As more and more content is used and shared online, the once clear rules regarding copyright become more and more blurred. Mash-up videos combine songs (copyrighted) with original video or edited news clips(copyrighted) with songs, or mix clips from movies(copyrighted), or…. The list goes on and on.
Lawrence Lessig, author of Free Culture, a book which is available online, (for free and in multiple formats) spoke at U.T. this evening about how the “read/write” web challenges traditional copyright law. Because the laws have been slow to change, a nonprofit organization, Creative Commons, has attempted to address the issue.
Creative Commons, if you aren’t familiar, has established a set of “licenses” that creators can use to designate how their work can be used. There are different levels of use–a work can be designated as useable by a noncommercial site(like a school) or may only be used if it’s credited, etc.
Sites like Flickr use Creative Commons to identify images for various uses. So when a photograph is uploaded, the user can specify which level of use is acceptable to them.
The concept behind it is to allow for the creative “remixing” and “re-creating” that we see students doing and to allow for the interactivity of materials that many of the web 2.0 tools allow within a copyright-type of system.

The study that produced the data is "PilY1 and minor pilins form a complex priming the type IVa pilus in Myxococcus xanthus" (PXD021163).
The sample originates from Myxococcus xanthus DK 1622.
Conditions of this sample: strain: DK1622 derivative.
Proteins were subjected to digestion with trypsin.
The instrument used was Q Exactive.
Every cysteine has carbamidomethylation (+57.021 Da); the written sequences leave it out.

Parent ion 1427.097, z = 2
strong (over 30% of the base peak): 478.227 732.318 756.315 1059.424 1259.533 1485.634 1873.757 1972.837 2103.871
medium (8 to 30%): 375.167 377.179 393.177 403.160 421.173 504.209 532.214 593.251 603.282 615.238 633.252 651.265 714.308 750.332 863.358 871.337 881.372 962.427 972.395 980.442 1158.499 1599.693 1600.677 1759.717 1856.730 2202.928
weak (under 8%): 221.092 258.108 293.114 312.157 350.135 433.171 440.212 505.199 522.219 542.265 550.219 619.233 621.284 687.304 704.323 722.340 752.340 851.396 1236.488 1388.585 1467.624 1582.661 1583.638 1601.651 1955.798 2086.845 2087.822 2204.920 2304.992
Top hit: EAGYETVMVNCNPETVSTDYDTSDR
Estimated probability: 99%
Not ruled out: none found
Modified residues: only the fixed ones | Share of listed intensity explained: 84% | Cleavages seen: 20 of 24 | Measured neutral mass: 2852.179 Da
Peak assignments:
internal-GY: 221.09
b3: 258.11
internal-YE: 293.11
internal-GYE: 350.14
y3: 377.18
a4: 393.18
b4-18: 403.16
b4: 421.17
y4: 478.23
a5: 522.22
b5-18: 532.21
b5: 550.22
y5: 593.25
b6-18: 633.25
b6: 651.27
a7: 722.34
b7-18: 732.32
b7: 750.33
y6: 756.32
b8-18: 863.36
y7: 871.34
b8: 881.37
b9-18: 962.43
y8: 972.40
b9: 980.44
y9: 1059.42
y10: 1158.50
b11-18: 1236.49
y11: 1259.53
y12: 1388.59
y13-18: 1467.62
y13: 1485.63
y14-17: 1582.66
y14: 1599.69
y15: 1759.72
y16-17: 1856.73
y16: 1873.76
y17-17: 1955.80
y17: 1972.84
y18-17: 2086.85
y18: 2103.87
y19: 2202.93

Creative Commons also has a search site, where students could search for materials that the authors had given permission for them to use noncommercially, or even works they can alter, with permission.
Lessig gave many fascinating examples of “mash-ups” of different content, but one of the well known ones he shared was about Colin Mutchler. Mutchler recorded some guitar music, called it “My Life” and placed it online, giving it a Creative Commons license.
About a month later, a violist, Cora Beth, emailed him that she had downloaded his work and added a violin track and changed the name of the joint composition to “My Life Changed.”
Arguably, the song is more beautiful with the added violin composition. Colin now has an entire album that was recorded this way, by artists he’d never met, over space and time.
The point of sharing all this?
Our students create content constantly, so as creators and as users, they need to know about Creative Commons licenses.
The open and free way that artists, writers, musicians, and others are sharing their creative works is part of the web 2.0 culture that our students are completely engaged with.
We need to help them understand the distinctions between copyright and this idea of Creative Commons for “open source” or web-created content. We also need to explore with them how copyright law as it exists may need to change.
And all of this brings to mind–how are we, as educators, creating our own “new” and innovative mashed-up content? (And by the way, I wish I could share his presentation here, but it’s not online yet–because the way he puts together his presentations is very stylish and engaging and a great model. )